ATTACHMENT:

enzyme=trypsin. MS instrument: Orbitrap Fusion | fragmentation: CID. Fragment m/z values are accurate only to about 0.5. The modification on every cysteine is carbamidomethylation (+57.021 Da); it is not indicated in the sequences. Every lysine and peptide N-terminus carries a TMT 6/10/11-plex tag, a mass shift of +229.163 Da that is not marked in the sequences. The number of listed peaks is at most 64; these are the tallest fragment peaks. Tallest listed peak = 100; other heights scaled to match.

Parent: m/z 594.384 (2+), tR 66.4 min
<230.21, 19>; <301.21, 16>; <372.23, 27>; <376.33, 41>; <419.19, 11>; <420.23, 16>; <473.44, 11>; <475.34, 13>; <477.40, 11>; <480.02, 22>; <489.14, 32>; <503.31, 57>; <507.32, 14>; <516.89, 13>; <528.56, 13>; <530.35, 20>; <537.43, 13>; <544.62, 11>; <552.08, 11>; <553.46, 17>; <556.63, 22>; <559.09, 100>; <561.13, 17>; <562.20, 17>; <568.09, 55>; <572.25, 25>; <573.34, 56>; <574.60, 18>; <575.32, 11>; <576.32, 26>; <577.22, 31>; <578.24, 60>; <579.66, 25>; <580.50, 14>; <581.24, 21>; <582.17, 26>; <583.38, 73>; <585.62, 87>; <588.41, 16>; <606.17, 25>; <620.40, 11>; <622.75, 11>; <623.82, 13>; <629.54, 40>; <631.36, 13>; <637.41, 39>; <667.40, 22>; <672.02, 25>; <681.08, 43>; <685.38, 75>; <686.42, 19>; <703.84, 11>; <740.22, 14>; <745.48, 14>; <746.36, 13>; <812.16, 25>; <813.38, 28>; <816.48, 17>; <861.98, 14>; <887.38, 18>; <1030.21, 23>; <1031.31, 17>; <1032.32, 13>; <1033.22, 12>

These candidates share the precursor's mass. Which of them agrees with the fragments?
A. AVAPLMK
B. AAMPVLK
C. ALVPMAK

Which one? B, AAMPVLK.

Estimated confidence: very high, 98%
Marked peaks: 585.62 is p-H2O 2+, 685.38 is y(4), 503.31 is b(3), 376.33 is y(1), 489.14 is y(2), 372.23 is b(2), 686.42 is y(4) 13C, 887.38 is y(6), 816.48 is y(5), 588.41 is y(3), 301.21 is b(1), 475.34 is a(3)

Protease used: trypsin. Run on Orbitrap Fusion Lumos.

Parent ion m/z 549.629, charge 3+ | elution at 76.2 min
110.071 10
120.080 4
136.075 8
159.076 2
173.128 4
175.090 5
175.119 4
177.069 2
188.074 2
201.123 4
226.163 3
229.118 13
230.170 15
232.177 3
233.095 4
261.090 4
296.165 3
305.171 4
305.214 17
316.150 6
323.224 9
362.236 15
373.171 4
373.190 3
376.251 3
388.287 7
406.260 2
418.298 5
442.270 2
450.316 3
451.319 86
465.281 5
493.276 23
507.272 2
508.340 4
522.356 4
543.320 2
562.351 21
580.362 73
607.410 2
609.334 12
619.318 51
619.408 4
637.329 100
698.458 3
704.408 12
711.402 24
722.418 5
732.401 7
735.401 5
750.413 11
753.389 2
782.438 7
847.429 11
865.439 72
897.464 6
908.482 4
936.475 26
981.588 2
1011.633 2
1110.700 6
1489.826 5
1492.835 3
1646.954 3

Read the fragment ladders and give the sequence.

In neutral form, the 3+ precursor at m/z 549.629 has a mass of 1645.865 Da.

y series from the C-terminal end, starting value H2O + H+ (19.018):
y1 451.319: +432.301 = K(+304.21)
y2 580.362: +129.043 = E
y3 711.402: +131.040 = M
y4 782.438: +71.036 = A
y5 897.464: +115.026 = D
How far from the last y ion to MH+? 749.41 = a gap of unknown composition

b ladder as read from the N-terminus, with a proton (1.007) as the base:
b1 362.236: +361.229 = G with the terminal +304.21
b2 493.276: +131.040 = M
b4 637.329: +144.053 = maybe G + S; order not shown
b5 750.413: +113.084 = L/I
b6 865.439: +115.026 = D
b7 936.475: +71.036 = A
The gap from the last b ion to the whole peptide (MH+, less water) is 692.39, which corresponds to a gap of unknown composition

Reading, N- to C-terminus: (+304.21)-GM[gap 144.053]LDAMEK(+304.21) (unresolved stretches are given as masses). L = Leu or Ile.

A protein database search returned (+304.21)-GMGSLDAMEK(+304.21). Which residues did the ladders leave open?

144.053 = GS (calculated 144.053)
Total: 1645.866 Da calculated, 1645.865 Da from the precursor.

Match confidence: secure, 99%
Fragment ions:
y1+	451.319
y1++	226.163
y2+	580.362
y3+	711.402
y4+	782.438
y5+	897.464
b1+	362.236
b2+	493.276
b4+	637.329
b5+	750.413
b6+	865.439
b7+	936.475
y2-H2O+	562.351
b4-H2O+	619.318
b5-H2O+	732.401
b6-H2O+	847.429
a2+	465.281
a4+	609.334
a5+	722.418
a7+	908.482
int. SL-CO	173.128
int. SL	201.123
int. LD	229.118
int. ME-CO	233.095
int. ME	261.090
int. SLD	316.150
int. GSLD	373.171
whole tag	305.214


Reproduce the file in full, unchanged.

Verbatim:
enzyme=trypsin. MS instrument: Orbitrap Fusion | fragmentation: CID. Fragment m/z values are accurate only to about 0.5. The modification on every cysteine is carbamidomethylation (+57.021 Da); it is not indicated in the sequences. Every lysine and peptide N-terminus carries a TMT 6/10/11-plex tag, a mass shift of +229.163 Da that is not marked in the sequences. The number of listed peaks is at most 64; these are the tallest fragment peaks. Tallest listed peak = 100; other heights scaled to match.

Parent: m/z 594.384 (2+), tR 66.4 min
<230.21, 19>; <301.21, 16>; <372.23, 27>; <376.33, 41>; <419.19, 11>; <420.23, 16>; <473.44, 11>; <475.34, 13>; <477.40, 11>; <480.02, 22>; <489.14, 32>; <503.31, 57>; <507.32, 14>; <516.89, 13>; <528.56, 13>; <530.35, 20>; <537.43, 13>; <544.62, 11>; <552.08, 11>; <553.46, 17>; <556.63, 22>; <559.09, 100>; <561.13, 17>; <562.20, 17>; <568.09, 55>; <572.25, 25>; <573.34, 56>; <574.60, 18>; <575.32, 11>; <576.32, 26>; <577.22, 31>; <578.24, 60>; <579.66, 25>; <580.50, 14>; <581.24, 21>; <582.17, 26>; <583.38, 73>; <585.62, 87>; <588.41, 16>; <606.17, 25>; <620.40, 11>; <622.75, 11>; <623.82, 13>; <629.54, 40>; <631.36, 13>; <637.41, 39>; <667.40, 22>; <672.02, 25>; <681.08, 43>; <685.38, 75>; <686.42, 19>; <703.84, 11>; <740.22, 14>; <745.48, 14>; <746.36, 13>; <812.16, 25>; <813.38, 28>; <816.48, 17>; <861.98, 14>; <887.38, 18>; <1030.21, 23>; <1031.31, 17>; <1032.32, 13>; <1033.22, 12>

These candidates share the precursor's mass. Which of them agrees with the fragments?
A. AVAPLMK
B. AAMPVLK
C. ALVPMAK

Which one? B, AAMPVLK.

Estimated confidence: very high, 98%
Marked peaks: 585.62 is p-H2O 2+, 685.38 is y(4), 503.31 is b(3), 376.33 is y(1), 489.14 is y(2), 372.23 is b(2), 686.42 is y(4) 13C, 887.38 is y(6), 816.48 is y(5), 588.41 is y(3), 301.21 is b(1), 475.34 is a(3)

Protease used: trypsin. Run on Orbitrap Fusion Lumos.

Parent ion m/z 549.629, charge 3+ | elution at 76.2 min
110.071 10
120.080 4
136.075 8
159.076 2
173.128 4
175.090 5
175.119 4
177.069 2
188.074 2
201.123 4
226.163 3
229.118 13
230.170 15
232.177 3
233.095 4
261.090 4
296.165 3
305.171 4
305.214 17
316.150 6
323.224 9
362.236 15
373.171 4
373.190 3
376.251 3
388.287 7
406.260 2
418.298 5
442.270 2
450.316 3
451.319 86
465.281 5
493.276 23
507.272 2
508.340 4
522.356 4
543.320 2
562.351 21
580.362 73
607.410 2
609.334 12
619.318 51
619.408 4
637.329 100
698.458 3
704.408 12
711.402 24
722.418 5
732.401 7
735.401 5
750.413 11
753.389 2
782.438 7
847.429 11
865.439 72
897.464 6
908.482 4
936.475 26
981.588 2
1011.633 2
1110.700 6
1489.826 5
1492.835 3
1646.954 3

Read the fragment ladders and give the sequence.

In neutral form, the 3+ precursor at m/z 549.629 has a mass of 1645.865 Da.

y series from the C-terminal end, starting value H2O + H+ (19.018):
y1 451.319: +432.301 = K(+304.21)
y2 580.362: +129.043 = E
y3 711.402: +131.040 = M
y4 782.438: +71.036 = A
y5 897.464: +115.026 = D
How far from the last y ion to MH+? 749.41 = a gap of unknown composition

b ladder as read from the N-terminus, with a proton (1.007) as the base:
b1 362.236: +361.229 = G with the terminal +304.21
b2 493.276: +131.040 = M
b4 637.329: +144.053 = maybe G + S; order not shown
b5 750.413: +113.084 = L/I
b6 865.439: +115.026 = D
b7 936.475: +71.036 = A
The gap from the last b ion to the whole peptide (MH+, less water) is 692.39, which corresponds to a gap of unknown composition

Reading, N- to C-terminus: (+304.21)-GM[gap 144.053]LDAMEK(+304.21) (unresolved stretches are given as masses). L = Leu or Ile.

A protein database search returned (+304.21)-GMGSLDAMEK(+304.21). Which residues did the ladders leave open?

144.053 = GS (calculated 144.053)
Total: 1645.866 Da calculated, 1645.865 Da from the precursor.

Match confidence: secure, 99%
Fragment ions:
y1+	451.319
y1++	226.163
y2+	580.362
y3+	711.402
y4+	782.438
y5+	897.464
b1+	362.236
b2+	493.276
b4+	637.329
b5+	750.413
b6+	865.439
b7+	936.475
y2-H2O+	562.351
b4-H2O+	619.318
b5-H2O+	732.401
b6-H2O+	847.429
a2+	465.281
a4+	609.334
a5+	722.418
a7+	908.482
int. SL-CO	173.128
int. SL	201.123
int. LD	229.118
int. ME-CO	233.095
int. ME	261.090
int. SLD	316.150
int. GSLD	373.171
whole tag	305.214